Director Mathilde Lopez explores the impulses and ambitions behind her reimagining of Victor Hugo’s French classic for the stage in the age of Brexit for award-winning theatre company August012.
Les Misérables, Victor Hugo’s seminal piece, better known as a musical in Britain, is a complex historical, philosophical and epic novel that embodies the post-revolutionary state of mind of France and Europe. It contains nineteen chapters dedicated to the battle of Waterloo and unrelated to the main story line. Often skipped as none of the characters figure in them (except in the last 3 lines of the nineteenth chapter), they depict the complexity and absurdity of the bitter British victory and the operatic fall of Napoleon and the French Revolution.
I am working on the piece with Matteo Marfoglia as choreographer and co-conceptor and John Norton as composer, performer and co-conceptor. We are working on something that will bring together Les Misérables and the Brexit referendum, two subjects that are or have generated enormous expectations and are in fact quite unknown. So, it is explosive, surprising, dense and absurd. Above all it is an ode to resistance and perseverance.
Following the text structure, we will punctuate Hugo’s abundant images and detailed precision of the battle with the Brexit referendum vote timeline, both events taking place in 24 hours, both embodying crucial philosophical and moral battles whose outcomes shocked the victorious and the vanquished before sending Europe into turmoil.
Our three actors (Ri Richard, Carwyn Jones, Luciana Trapman), three senior participants (Lesley Evans, Robert and Geraldine Blundell), and seven young dancers from the BA (hons) Dance course at ATRiuM, University of South Wales (Bethany Lydon, Kristiina Kalinina, Victoria Ioannou, Courtney Sellick, Georgia Davies, Samantha Underwood, Emily Andsager), are profoundly representative of Cardiff on the night of the referendum. And they are excellent.
There came a point when it was clear the whole Brexit episode has been so insulting and dishonest that I refused to hear any more garbage from the press or politicians and so I threw myself into reading all the European classics I could – (and Steinbeck too for the immense compassion). I wanted to be able to breathe again. It was Les Misérables that hit me hardest, and particularly the depiction of the battle of Waterloo where I felt a true resonance in what we had been living, the political and philosophical bafflement, disempowerment and ultimately the carnage.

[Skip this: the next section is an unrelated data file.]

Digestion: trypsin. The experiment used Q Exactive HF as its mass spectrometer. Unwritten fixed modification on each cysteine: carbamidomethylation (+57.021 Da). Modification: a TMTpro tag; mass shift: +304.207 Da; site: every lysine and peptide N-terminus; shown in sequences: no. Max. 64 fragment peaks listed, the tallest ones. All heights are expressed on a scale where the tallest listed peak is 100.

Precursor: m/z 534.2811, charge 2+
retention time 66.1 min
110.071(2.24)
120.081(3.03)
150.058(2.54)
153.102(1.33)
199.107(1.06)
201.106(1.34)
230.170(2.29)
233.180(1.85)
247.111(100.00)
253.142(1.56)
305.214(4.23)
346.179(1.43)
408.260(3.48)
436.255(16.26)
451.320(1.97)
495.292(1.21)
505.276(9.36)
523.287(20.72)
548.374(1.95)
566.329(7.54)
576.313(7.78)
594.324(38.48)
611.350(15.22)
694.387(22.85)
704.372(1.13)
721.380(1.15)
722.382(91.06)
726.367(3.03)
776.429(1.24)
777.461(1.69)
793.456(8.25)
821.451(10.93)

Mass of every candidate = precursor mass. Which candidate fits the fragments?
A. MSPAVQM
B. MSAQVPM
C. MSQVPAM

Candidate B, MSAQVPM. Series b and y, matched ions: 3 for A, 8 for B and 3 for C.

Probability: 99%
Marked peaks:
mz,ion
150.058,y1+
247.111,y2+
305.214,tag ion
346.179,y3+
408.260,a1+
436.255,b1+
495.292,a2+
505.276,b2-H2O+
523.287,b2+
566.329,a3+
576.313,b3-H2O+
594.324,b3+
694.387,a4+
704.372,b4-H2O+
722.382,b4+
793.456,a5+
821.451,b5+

We have subtitled our Les Mis ‘a raging theatrical lament’. It’s a theatre lament in the Hebrew tradition of the psalms; the expression of defeat, grief, loss but staged for hope. We read Hugo while the referendum vote is being counted and the auditorium slowly turns into a battlefield. It’s a carnage where all protagonists are down by the end. Anyone who thinks they are coming to see the Cameron Mackintosh ‘spectacular’ is going to have a bit of a shock, although, without giving anything away, we will have a couple of nods to the musical.
We know that we are going to offend some people but following our two last productions (Of Mice and Men and Highway One), our audiences would expect nothing less from us. It’s not exactly playing it safe, is it? Wrestling with the epic and unmanageable subject of Brexit through a famous British victory written by a French poet.
We have no desire to attempt to encompass everyone’s thoughts or tell all the facts; we are not journalists and will embrace our subjective points of view, irrational fears, internal poetic landscapes and be truthful to the sense of loss, anger and fear that the referendum unleashed.
People are exhausted by crafted objectivity, apparent democracy and journalistic approaches. We hope that they will embrace an unapologetic historical and political show that affects us fully as poetic, epic and sacred beings.
The biggest challenge in creating this piece has been defining the limits of the subjects – Les Misérables and Brexit – and gathering the right team to wrestle with such a monolithic text and take on a very volatile subject. While remaining accessible and relatable – and relevant. Things are changing every day, we still don’t know what Brexit means – the shows on the Saturday could end up being very different from the one on Wednesday. At the time of writing this it is looking less likely that we will be leaving on the 29th, but who knows? We have to reflect on how volatile the situation is, and lament the madness of the last three years.
Mathilda Lopez is the founder and artistic director of August012
More details about August012’s Les Miserable can be found here.
(Images credit: Jorge Lizalde @ Studio Cano)